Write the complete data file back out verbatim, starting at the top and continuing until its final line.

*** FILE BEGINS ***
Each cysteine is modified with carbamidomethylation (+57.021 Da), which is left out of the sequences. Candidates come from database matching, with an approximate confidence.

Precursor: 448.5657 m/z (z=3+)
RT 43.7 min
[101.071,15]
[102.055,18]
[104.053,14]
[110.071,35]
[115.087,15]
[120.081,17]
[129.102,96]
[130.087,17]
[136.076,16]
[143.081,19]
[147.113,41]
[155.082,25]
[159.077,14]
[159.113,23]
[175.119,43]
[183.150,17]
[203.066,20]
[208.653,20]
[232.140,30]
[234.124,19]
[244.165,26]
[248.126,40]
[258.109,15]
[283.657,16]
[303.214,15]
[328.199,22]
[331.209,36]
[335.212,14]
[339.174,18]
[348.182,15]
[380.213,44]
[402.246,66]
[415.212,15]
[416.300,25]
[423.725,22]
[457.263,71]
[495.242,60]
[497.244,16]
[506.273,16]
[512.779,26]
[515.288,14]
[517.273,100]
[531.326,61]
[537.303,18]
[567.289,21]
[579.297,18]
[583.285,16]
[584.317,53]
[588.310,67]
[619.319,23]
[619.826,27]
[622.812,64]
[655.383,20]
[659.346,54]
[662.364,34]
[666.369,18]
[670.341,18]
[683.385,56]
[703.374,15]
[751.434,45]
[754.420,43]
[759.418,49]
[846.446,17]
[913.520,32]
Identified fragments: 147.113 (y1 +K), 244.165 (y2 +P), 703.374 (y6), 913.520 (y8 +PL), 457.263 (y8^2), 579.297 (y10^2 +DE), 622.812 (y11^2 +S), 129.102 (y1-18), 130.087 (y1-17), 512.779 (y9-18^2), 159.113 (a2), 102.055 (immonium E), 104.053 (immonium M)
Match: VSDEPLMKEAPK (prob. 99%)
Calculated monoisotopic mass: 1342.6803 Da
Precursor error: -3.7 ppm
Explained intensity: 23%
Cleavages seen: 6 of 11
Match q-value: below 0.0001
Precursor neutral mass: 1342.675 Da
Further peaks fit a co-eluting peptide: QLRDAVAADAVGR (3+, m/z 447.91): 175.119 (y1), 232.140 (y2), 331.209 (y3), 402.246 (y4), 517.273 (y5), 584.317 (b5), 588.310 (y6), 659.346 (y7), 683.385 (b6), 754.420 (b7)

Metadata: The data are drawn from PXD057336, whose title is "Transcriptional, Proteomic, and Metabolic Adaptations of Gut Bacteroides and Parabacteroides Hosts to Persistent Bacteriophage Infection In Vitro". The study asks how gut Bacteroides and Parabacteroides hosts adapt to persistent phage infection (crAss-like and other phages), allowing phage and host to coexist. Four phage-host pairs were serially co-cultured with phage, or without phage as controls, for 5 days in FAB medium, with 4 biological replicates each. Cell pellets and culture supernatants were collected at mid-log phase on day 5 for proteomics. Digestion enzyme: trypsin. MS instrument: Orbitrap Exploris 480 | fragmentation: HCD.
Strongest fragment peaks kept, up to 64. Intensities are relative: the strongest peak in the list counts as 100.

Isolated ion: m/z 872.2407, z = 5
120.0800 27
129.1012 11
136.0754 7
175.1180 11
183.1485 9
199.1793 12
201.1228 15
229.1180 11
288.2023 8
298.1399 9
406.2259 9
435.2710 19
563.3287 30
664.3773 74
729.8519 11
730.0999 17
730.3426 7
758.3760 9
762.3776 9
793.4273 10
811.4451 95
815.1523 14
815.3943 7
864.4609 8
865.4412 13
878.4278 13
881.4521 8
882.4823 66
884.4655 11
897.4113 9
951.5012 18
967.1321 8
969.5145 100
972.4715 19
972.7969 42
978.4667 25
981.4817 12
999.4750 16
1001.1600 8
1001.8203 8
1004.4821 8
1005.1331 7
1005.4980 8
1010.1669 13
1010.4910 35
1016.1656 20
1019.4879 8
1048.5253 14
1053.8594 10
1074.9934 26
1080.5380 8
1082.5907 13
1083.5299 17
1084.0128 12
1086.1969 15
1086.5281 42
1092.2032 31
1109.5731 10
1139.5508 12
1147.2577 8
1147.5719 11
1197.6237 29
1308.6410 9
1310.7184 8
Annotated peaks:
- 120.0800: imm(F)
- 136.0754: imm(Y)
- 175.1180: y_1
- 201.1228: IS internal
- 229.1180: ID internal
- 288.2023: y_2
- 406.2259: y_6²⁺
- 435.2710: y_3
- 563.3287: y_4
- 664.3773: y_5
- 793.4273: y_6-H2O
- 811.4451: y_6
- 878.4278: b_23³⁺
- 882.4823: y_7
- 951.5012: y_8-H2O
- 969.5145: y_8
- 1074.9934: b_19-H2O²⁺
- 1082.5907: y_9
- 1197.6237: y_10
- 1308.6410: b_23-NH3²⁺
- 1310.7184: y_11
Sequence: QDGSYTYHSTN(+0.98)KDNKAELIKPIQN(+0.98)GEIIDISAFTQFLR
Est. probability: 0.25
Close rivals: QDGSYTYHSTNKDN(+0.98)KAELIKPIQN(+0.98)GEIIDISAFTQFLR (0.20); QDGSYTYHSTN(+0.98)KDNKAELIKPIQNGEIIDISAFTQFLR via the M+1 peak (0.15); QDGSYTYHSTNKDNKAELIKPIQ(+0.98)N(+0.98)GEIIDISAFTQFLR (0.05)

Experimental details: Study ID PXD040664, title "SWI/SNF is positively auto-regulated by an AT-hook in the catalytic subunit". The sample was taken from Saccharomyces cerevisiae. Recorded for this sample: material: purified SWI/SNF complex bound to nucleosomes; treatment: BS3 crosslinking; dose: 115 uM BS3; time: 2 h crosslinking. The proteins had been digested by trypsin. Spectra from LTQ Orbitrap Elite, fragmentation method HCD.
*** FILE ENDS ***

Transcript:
Each cysteine is modified with carbamidomethylation (+57.021 Da), which is left out of the sequences. Candidates come from database matching, with an approximate confidence.

Precursor: 448.5657 m/z (z=3+)
RT 43.7 min
[101.071,15]
[102.055,18]
[104.053,14]
[110.071,35]
[115.087,15]
[120.081,17]
[129.102,96]
[130.087,17]
[136.076,16]
[143.081,19]
[147.113,41]
[155.082,25]
[159.077,14]
[159.113,23]
[175.119,43]
[183.150,17]
[203.066,20]
[208.653,20]
[232.140,30]
[234.124,19]
[244.165,26]
[248.126,40]
[258.109,15]
[283.657,16]
[303.214,15]
[328.199,22]
[331.209,36]
[335.212,14]
[339.174,18]
[348.182,15]
[380.213,44]
[402.246,66]
[415.212,15]
[416.300,25]
[423.725,22]
[457.263,71]
[495.242,60]
[497.244,16]
[506.273,16]
[512.779,26]
[515.288,14]
[517.273,100]
[531.326,61]
[537.303,18]
[567.289,21]
[579.297,18]
[583.285,16]
[584.317,53]
[588.310,67]
[619.319,23]
[619.826,27]
[622.812,64]
[655.383,20]
[659.346,54]
[662.364,34]
[666.369,18]
[670.341,18]
[683.385,56]
[703.374,15]
[751.434,45]
[754.420,43]
[759.418,49]
[846.446,17]
[913.520,32]
Identified fragments: 147.113 (y1 +K), 244.165 (y2 +P), 703.374 (y6), 913.520 (y8 +PL), 457.263 (y8^2), 579.297 (y10^2 +DE), 622.812 (y11^2 +S), 129.102 (y1-18), 130.087 (y1-17), 512.779 (y9-18^2), 159.113 (a2), 102.055 (immonium E), 104.053 (immonium M)
Match: VSDEPLMKEAPK (prob. 99%)
Calculated monoisotopic mass: 1342.6803 Da
Precursor error: -3.7 ppm
Explained intensity: 23%
Cleavages seen: 6 of 11
Match q-value: below 0.0001
Precursor neutral mass: 1342.675 Da
Further peaks fit a co-eluting peptide: QLRDAVAADAVGR (3+, m/z 447.91): 175.119 (y1), 232.140 (y2), 331.209 (y3), 402.246 (y4), 517.273 (y5), 584.317 (b5), 588.310 (y6), 659.346 (y7), 683.385 (b6), 754.420 (b7)

Metadata: The data are drawn from PXD057336, whose title is "Transcriptional, Proteomic, and Metabolic Adaptations of Gut Bacteroides and Parabacteroides Hosts to Persistent Bacteriophage Infection In Vitro". The study asks how gut Bacteroides and Parabacteroides hosts adapt to persistent phage infection (crAss-like and other phages), allowing phage and host to coexist. Four phage-host pairs were serially co-cultured with phage, or without phage as controls, for 5 days in FAB medium, with 4 biological replicates each. Cell pellets and culture supernatants were collected at mid-log phase on day 5 for proteomics. Digestion enzyme: trypsin. MS instrument: Orbitrap Exploris 480 | fragmentation: HCD.
Strongest fragment peaks kept, up to 64. Intensities are relative: the strongest peak in the list counts as 100.

Isolated ion: m/z 872.2407, z = 5
120.0800 27
129.1012 11
136.0754 7
175.1180 11
183.1485 9
199.1793 12
201.1228 15
229.1180 11
288.2023 8
298.1399 9
406.2259 9
435.2710 19
563.3287 30
664.3773 74
729.8519 11
730.0999 17
730.3426 7
758.3760 9
762.3776 9
793.4273 10
811.4451 95
815.1523 14
815.3943 7
864.4609 8
865.4412 13
878.4278 13
881.4521 8
882.4823 66
884.4655 11
897.4113 9
951.5012 18
967.1321 8
969.5145 100
972.4715 19
972.7969 42
978.4667 25
981.4817 12
999.4750 16
1001.1600 8
1001.8203 8
1004.4821 8
1005.1331 7
1005.4980 8
1010.1669 13
1010.4910 35
1016.1656 20
1019.4879 8
1048.5253 14
1053.8594 10
1074.9934 26
1080.5380 8
1082.5907 13
1083.5299 17
1084.0128 12
1086.1969 15
1086.5281 42
1092.2032 31
1109.5731 10
1139.5508 12
1147.2577 8
1147.5719 11
1197.6237 29
1308.6410 9
1310.7184 8
Annotated peaks:
- 120.0800: imm(F)
- 136.0754: imm(Y)
- 175.1180: y_1
- 201.1228: IS internal
- 229.1180: ID internal
- 288.2023: y_2
- 406.2259: y_6²⁺
- 435.2710: y_3
- 563.3287: y_4
- 664.3773: y_5
- 793.4273: y_6-H2O
- 811.4451: y_6
- 878.4278: b_23³⁺
- 882.4823: y_7
- 951.5012: y_8-H2O
- 969.5145: y_8
- 1074.9934: b_19-H2O²⁺
- 1082.5907: y_9
- 1197.6237: y_10
- 1308.6410: b_23-NH3²⁺
- 1310.7184: y_11
Sequence: QDGSYTYHSTN(+0.98)KDNKAELIKPIQN(+0.98)GEIIDISAFTQFLR
Est. probability: 0.25
Close rivals: QDGSYTYHSTNKDN(+0.98)KAELIKPIQN(+0.98)GEIIDISAFTQFLR (0.20); QDGSYTYHSTN(+0.98)KDNKAELIKPIQNGEIIDISAFTQFLR via the M+1 peak (0.15); QDGSYTYHSTNKDNKAELIKPIQ(+0.98)N(+0.98)GEIIDISAFTQFLR (0.05)

Experimental details: Study ID PXD040664, title "SWI/SNF is positively auto-regulated by an AT-hook in the catalytic subunit". The sample was taken from Saccharomyces cerevisiae. Recorded for this sample: material: purified SWI/SNF complex bound to nucleosomes; treatment: BS3 crosslinking; dose: 115 uM BS3; time: 2 h crosslinking. The proteins had been digested by trypsin. Spectra from LTQ Orbitrap Elite, fragmentation method HCD.